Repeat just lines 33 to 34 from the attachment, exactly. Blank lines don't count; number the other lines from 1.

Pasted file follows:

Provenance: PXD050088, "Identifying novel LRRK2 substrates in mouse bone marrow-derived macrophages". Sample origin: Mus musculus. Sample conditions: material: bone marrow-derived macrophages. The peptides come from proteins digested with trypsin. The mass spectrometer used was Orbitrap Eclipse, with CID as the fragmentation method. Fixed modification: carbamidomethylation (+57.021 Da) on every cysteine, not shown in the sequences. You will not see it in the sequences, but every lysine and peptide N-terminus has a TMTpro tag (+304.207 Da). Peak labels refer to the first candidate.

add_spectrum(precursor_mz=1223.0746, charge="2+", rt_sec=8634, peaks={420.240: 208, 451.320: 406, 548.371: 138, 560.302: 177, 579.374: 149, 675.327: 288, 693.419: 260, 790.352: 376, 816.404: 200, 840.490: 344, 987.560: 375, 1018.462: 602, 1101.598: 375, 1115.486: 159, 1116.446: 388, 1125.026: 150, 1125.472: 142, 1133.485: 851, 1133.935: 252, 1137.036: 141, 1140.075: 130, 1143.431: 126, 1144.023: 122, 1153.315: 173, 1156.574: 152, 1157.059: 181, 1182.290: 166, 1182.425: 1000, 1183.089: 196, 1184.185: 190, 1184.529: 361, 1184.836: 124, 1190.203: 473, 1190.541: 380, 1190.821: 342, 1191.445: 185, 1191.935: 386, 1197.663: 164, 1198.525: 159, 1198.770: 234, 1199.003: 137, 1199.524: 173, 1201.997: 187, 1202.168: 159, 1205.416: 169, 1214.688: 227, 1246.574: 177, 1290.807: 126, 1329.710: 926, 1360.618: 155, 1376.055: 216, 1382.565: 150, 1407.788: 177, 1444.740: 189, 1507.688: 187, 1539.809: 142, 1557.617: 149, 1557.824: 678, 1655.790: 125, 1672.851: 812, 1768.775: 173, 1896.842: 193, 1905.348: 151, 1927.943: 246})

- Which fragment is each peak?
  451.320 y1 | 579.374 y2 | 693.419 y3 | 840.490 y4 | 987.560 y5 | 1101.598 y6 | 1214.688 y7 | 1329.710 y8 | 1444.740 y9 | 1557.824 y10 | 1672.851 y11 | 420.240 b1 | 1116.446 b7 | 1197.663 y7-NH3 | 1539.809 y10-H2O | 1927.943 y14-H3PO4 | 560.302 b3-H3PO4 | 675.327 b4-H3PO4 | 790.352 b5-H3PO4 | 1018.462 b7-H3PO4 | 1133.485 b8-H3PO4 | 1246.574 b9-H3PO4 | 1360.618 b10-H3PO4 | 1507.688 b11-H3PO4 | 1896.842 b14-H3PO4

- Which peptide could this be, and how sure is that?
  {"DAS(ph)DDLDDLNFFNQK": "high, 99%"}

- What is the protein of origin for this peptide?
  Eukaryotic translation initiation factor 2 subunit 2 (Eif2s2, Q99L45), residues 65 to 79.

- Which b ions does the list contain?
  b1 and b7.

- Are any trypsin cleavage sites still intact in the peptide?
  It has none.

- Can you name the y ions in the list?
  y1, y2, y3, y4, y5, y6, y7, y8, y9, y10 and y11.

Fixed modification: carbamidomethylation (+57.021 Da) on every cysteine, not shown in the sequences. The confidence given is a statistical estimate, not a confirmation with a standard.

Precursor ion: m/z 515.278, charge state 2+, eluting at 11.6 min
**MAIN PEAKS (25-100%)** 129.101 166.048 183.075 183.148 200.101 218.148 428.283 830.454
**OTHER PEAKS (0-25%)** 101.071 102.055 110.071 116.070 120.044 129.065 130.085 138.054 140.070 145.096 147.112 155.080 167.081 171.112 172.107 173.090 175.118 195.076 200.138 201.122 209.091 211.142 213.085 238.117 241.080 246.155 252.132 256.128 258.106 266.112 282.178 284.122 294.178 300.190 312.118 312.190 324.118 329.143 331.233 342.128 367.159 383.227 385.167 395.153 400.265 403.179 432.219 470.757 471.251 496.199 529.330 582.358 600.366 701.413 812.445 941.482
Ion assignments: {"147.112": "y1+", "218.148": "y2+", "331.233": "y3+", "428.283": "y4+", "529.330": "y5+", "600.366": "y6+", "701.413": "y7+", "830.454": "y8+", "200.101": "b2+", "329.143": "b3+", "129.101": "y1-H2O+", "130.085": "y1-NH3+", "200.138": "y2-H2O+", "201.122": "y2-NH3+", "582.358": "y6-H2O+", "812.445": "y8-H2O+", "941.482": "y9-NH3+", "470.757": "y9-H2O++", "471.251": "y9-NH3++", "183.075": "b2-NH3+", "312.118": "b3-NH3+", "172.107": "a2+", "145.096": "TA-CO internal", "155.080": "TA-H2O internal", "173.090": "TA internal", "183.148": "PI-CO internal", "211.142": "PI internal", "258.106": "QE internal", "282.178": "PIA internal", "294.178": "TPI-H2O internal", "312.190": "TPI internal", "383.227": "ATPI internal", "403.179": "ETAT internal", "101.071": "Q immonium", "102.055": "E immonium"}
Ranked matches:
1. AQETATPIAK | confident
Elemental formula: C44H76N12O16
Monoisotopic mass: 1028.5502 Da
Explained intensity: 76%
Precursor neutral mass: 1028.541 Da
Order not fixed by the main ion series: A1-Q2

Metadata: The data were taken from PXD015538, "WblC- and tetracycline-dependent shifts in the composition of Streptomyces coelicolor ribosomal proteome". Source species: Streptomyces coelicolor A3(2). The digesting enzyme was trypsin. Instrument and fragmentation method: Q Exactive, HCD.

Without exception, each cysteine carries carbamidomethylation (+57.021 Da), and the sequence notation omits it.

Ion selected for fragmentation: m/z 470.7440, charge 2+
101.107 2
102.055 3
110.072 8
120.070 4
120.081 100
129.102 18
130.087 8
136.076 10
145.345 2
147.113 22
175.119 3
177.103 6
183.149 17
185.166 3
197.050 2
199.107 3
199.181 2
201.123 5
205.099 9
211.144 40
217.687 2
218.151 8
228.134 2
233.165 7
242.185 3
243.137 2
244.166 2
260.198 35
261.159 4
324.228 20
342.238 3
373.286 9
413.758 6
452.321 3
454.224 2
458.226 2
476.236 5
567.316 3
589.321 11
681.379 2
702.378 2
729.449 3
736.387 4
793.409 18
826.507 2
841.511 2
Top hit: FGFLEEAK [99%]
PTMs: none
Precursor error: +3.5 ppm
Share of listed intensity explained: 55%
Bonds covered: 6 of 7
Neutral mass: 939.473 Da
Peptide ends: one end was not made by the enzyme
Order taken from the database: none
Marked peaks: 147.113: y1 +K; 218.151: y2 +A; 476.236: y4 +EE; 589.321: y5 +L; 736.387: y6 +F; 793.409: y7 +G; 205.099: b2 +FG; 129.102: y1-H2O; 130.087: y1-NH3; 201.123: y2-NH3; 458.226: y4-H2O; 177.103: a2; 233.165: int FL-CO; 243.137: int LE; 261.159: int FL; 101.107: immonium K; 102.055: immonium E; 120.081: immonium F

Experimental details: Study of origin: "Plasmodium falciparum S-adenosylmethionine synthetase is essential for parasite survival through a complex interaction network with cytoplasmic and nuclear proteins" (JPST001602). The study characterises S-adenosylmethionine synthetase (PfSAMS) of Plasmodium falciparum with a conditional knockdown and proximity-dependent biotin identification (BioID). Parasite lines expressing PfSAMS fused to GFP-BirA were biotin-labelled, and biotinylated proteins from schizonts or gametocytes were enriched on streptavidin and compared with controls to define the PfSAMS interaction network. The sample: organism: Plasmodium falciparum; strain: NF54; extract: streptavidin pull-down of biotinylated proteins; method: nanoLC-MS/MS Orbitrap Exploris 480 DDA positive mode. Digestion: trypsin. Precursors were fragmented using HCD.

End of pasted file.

120.070 4
120.081 100